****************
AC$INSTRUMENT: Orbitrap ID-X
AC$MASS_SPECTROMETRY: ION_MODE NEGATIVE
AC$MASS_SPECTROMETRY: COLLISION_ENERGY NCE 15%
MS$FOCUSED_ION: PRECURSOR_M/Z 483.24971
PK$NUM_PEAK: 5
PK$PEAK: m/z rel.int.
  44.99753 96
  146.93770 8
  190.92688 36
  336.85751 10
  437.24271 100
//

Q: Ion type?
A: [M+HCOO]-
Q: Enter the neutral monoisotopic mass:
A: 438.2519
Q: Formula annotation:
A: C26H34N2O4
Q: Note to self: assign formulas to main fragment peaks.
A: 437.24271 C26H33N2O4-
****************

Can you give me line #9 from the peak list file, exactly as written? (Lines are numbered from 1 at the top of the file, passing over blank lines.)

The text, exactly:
  190.92688 36